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Cycling gets easier in a handful of Charlotte neighborhoods 

Pumping up the local economy, one rack at a time

We all know bike riding across the city is a healthier mode of transportation. Not only is it better for the environment and offers quiet travel, but it also decreases the kind of traffic snarls that make rush hour maddening. A lesser-known benefit to bike riding, though, is that it pumps up the local economy.

Bart Stetler, owner of Queen City Bicycles in the South End, can attest to that. When Stetler noted a number of his customers came to his shop — not surprisingly — by bike, he approached a member of his riding group, who also happened to be the bicycle coordinator for Charlotte Department of Transportation. He asked if he could get the parking space in front of his shop fitted for a bike rack. He learned the county was already looking for a pilot space to do just that. Now, what was once a single metered parking space that could house one or two customers is an oasis of inverted U racks that can hold 10 bikes.

"The bike corral definitely gets a lot of use, especially on weekends," Stetler says. "[Getting the rack] made so much sense. We can fit as many customers on bikes in the one space as the rest of the street can with cars."

More bike racks like these are coming to a community near you. A simple metal rack holding five to 10 bikes may not sound like news, but the effects could improve the future of transportation in Charlotte.

Shannon Binns, executive director of Sustain Charlotte, is the force behind getting more permanent bike racks installed across Charlotte, the first of which are going up between Thanksgiving and Christmas.

"We're putting racks in several neighborhoods, such as Enderly Park, Wilmore and Plaza Midwood," he says.

Pure Pizza, for example, plans to install a bike rack — or more accurately, a bike tree — when it opens its second location in Plaza Midwood next year. The vertical, free-standing structure allows multiple bikes to be hung while taking up minimal space. It will have both form and function as public art and convenient, secure bike parking. When Sustain Charlotte approached the owners of Pure Pizza, they were so pleased to know the rack was already planned that Sustain Charlotte decided to partner and supply a Little Free Library next to the tree.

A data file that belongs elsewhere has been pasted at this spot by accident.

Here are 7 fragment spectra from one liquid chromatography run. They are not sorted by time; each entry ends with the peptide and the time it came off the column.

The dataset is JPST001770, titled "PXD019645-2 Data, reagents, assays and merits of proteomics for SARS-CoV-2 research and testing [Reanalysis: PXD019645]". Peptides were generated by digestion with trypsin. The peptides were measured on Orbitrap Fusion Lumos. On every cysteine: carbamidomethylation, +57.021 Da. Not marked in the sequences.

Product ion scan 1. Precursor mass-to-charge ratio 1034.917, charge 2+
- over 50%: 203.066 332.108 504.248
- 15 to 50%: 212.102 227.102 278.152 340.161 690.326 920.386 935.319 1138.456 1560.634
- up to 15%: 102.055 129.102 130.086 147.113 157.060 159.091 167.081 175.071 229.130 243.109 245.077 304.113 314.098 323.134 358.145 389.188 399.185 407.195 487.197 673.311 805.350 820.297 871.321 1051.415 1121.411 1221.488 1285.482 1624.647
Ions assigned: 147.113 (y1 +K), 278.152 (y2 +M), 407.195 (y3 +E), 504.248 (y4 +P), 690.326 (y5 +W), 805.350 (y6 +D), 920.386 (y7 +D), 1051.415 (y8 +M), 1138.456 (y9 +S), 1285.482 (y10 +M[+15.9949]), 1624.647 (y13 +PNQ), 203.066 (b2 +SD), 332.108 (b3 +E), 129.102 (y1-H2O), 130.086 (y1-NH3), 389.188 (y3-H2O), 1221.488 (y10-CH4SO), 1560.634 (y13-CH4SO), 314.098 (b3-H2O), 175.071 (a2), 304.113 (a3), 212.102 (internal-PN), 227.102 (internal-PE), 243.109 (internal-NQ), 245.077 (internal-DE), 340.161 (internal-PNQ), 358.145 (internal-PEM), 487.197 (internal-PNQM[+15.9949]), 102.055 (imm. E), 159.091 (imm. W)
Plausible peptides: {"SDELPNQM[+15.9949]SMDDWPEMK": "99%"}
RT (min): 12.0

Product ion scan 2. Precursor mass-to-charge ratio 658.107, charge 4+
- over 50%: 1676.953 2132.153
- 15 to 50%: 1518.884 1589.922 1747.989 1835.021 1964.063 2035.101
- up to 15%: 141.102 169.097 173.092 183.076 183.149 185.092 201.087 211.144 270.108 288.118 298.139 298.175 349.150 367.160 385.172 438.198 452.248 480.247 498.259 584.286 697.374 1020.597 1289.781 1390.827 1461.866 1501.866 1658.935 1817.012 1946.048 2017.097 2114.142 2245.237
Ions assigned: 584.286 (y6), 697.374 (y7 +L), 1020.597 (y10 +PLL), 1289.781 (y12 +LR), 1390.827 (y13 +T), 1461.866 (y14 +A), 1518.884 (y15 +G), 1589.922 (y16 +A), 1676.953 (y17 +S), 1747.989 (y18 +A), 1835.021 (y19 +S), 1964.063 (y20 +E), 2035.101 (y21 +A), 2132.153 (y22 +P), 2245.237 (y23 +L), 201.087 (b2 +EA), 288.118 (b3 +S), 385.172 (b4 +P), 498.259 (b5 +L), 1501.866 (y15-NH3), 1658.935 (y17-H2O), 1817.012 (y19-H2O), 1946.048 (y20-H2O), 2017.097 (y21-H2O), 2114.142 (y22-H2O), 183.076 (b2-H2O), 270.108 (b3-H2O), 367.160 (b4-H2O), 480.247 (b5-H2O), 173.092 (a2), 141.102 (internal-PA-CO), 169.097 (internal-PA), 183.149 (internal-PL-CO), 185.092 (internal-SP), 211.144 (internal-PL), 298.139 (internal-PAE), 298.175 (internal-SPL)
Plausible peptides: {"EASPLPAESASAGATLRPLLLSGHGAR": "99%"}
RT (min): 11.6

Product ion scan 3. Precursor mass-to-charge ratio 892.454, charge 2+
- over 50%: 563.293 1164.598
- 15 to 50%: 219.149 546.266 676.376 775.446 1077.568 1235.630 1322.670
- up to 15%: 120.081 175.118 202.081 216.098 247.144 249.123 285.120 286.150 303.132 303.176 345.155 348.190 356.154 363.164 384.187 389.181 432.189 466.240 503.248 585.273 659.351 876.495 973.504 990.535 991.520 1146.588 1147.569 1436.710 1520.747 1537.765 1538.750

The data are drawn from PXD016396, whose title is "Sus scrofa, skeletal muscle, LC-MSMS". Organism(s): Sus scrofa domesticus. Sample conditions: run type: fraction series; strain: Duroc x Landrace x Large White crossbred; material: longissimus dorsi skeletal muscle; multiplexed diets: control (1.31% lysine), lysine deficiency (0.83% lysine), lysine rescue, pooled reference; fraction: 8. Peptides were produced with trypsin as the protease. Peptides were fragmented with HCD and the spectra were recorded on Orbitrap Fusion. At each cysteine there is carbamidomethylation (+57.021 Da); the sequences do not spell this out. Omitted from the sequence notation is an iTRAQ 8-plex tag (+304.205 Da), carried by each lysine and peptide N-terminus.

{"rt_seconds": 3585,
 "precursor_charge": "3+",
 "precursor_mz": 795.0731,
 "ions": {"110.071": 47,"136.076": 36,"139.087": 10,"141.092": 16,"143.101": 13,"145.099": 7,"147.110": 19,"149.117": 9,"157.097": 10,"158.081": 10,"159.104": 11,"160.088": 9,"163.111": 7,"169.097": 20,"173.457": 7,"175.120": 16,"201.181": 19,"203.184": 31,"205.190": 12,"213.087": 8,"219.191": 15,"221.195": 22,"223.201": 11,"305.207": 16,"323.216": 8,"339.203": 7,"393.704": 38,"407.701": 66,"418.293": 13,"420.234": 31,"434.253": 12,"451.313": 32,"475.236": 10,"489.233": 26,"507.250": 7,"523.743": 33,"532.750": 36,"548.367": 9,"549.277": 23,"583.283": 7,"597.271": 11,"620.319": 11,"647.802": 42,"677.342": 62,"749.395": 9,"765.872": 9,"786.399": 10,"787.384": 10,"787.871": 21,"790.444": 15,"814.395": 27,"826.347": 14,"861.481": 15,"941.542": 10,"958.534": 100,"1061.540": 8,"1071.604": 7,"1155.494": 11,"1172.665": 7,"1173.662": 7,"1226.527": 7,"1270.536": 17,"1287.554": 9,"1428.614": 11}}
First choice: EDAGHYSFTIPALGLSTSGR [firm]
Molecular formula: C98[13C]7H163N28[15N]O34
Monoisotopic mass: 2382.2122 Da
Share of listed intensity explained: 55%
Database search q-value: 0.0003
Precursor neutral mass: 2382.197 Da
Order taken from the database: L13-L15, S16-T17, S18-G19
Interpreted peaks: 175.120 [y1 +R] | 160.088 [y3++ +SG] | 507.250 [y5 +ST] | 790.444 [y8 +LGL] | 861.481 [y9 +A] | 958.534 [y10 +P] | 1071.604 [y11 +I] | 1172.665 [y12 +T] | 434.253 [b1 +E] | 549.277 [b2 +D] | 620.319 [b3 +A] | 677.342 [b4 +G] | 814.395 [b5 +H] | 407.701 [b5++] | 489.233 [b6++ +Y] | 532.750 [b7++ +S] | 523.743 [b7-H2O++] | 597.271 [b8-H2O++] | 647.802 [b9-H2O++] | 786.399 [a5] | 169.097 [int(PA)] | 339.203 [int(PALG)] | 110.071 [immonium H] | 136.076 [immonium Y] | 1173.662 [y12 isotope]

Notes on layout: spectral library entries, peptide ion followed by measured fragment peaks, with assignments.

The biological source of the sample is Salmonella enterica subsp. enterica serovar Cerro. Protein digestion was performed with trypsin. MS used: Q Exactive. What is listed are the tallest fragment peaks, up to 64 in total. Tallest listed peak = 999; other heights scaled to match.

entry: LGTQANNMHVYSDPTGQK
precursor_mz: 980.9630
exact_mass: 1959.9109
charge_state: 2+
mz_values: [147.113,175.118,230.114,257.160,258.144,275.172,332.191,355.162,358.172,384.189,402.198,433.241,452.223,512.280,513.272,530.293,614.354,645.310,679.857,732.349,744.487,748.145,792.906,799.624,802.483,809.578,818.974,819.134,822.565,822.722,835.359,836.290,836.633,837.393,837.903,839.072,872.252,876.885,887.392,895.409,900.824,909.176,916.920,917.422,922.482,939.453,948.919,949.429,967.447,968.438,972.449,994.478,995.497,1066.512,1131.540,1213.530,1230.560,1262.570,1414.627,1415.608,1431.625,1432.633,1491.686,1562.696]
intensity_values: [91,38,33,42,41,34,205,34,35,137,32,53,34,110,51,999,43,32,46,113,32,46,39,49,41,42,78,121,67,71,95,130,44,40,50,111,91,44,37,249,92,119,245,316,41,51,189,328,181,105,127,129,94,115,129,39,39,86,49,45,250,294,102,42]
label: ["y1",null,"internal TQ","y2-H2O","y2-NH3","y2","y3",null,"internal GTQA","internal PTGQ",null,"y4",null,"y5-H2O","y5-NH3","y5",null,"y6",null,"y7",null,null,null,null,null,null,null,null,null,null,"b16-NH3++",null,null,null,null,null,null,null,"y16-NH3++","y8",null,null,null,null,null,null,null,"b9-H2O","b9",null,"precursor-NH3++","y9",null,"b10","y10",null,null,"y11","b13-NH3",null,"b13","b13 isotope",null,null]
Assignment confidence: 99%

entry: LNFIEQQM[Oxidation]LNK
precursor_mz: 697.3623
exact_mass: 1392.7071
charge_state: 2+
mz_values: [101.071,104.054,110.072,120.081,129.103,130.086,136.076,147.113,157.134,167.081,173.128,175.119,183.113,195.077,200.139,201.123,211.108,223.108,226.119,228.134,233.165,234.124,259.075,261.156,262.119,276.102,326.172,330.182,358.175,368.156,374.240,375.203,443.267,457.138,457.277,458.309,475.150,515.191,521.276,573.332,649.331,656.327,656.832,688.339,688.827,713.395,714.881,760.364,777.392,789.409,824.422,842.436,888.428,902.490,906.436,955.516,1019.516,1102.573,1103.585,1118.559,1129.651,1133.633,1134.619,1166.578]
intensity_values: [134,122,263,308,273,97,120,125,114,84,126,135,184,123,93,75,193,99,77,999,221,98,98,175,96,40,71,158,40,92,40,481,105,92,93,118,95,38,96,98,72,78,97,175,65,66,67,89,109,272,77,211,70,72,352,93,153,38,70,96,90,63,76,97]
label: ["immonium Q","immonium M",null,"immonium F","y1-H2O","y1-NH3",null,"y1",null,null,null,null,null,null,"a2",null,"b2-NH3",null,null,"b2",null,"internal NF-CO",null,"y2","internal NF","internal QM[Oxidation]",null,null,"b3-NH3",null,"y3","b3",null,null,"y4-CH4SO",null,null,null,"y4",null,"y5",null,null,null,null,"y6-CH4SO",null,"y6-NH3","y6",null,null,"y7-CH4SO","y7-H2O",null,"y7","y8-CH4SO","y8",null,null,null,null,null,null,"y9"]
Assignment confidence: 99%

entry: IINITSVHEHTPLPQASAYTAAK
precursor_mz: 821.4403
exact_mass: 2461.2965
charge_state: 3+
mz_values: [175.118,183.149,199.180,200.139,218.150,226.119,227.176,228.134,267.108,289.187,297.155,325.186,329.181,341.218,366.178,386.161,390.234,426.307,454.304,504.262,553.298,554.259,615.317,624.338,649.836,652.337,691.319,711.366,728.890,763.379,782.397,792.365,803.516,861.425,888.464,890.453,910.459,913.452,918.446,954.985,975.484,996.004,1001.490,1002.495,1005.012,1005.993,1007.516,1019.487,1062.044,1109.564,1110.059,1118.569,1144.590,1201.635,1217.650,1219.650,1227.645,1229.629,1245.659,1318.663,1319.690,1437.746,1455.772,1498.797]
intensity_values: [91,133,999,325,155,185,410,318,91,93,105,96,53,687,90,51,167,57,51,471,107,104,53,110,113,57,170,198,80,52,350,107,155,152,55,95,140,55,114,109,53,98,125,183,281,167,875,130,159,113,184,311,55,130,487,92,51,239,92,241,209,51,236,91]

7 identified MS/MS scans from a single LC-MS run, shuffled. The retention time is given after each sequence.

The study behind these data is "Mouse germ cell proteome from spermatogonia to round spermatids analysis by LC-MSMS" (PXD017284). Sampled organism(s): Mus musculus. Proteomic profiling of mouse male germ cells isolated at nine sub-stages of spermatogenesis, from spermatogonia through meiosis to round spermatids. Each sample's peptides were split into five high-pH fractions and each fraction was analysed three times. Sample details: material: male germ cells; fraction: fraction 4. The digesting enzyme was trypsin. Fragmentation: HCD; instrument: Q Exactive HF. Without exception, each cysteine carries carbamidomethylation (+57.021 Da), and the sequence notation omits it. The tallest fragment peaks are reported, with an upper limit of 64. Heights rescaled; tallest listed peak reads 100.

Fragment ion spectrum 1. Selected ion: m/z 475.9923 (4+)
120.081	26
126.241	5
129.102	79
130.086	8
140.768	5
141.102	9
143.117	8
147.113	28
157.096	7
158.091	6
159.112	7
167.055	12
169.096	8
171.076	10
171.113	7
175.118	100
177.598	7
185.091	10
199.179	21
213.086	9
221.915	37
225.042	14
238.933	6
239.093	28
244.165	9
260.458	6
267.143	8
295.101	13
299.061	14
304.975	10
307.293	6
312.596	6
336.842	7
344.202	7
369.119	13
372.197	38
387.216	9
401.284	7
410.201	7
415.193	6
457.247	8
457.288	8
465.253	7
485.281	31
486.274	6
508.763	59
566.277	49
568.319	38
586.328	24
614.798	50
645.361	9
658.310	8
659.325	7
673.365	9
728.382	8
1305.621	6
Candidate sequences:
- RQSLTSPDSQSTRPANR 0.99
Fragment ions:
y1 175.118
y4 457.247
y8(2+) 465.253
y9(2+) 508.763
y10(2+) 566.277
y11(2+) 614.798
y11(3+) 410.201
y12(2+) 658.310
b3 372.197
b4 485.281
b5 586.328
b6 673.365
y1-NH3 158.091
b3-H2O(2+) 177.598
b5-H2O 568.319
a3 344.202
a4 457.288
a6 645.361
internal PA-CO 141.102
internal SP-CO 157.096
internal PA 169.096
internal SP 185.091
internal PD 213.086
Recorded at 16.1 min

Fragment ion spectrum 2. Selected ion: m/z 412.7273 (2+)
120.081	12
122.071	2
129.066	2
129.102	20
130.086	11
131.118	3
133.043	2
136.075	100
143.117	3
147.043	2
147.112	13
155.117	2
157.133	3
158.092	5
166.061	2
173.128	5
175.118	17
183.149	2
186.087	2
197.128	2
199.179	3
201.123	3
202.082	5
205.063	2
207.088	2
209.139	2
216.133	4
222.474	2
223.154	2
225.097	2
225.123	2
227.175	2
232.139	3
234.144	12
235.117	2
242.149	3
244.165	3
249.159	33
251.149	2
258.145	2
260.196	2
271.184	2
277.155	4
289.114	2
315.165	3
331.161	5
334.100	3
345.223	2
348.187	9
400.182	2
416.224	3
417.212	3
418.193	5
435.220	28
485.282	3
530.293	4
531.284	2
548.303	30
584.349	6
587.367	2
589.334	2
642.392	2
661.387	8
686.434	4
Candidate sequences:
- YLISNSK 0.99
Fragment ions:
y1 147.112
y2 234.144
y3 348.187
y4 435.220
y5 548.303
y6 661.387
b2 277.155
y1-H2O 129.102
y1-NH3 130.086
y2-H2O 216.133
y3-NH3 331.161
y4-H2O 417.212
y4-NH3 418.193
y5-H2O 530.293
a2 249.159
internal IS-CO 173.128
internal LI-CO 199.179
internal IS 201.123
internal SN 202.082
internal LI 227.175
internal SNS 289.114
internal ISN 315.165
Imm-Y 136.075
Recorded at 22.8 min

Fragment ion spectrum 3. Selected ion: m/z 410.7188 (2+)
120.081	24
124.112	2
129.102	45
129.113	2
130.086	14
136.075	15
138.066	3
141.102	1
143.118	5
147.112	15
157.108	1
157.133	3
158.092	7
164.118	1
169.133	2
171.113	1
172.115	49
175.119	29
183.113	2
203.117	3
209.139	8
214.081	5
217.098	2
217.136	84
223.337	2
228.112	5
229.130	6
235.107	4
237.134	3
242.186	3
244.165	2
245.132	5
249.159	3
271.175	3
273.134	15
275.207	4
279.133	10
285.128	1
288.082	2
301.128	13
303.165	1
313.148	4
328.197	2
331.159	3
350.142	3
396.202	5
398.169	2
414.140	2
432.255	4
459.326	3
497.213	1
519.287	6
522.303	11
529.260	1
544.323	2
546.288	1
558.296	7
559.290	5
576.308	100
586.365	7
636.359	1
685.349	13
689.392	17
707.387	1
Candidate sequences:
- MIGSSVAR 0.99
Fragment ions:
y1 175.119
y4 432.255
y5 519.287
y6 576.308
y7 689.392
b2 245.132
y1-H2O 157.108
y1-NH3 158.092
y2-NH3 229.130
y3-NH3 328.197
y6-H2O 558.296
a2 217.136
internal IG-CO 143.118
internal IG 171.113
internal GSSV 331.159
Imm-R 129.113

The installation of a bike rack is a good business move. Studies have shown that an increase in biking and alternative transportation options can boost local retail sales by 10 to 25 percent.

Sustain Charlotte hopes other neighborhoods see the value and agree to the racks. In 2012, the organization launched a partnership with the city's Neighborhood and Business Services department to educate neighborhood associations across the city on creating a set of sustainability goals. This year, with a grant from the Knight Foundation, Sustain reached out to the associations that identified transportation as an issue and asked if they wanted bike racks. Some did, some didn't.

"Starmount was very interested," Binns says, "but they're such a residential neighborhood, they don't really have a destination spot to locate the rack. So we're looking at parks, adjacent neighborhoods. They have to locate it where they think is best. There's all these unique challenges to something as simple as figuring out where to put a bike rack."

By encouraging more people to use bikes, cycling becomes safer for everyone. Drivers become more aware of nontraditional vehicles, more cognizant of hand signals, and cyclists find safety and visibility in numbers.

Binns, who lives in the Chantilly area, bikes almost every day to meetings with city officials, other nonprofit leaders and business partners. But Chantilly doesn't have a bike lane-marked road. So when his schedule takes him Uptown, Binns uses share roads (marked with a bicycle to indicate motorists should "share the lane") through Elizabeth's residential, low-volume streets.

The city is improving, with the adoption of Complete Streets and other policies that create a safe, comfortable transportation network for pedestrians, bicyclists and transit passengers of all ages and abilities, as well as motor vehicles.

"We're more aware of these things now, but Charlotte spent decades making it a point to move cars through the city as quickly as possible," Binns says. "Build in extra time to get where you're going so you can look out for pedestrians and cyclists. If you speed through an intersection, you're not really thinking about other users of the road."

In an interview with QCity Metro, Dianna Ward, head of Charlotte's B-cycle bike sharing system, had this to say: "There is something wonderful about being outdoors ... Looking up at at the sky, looking around, meeting people, seeing things that nobody else gets to see. You can't do that from a car."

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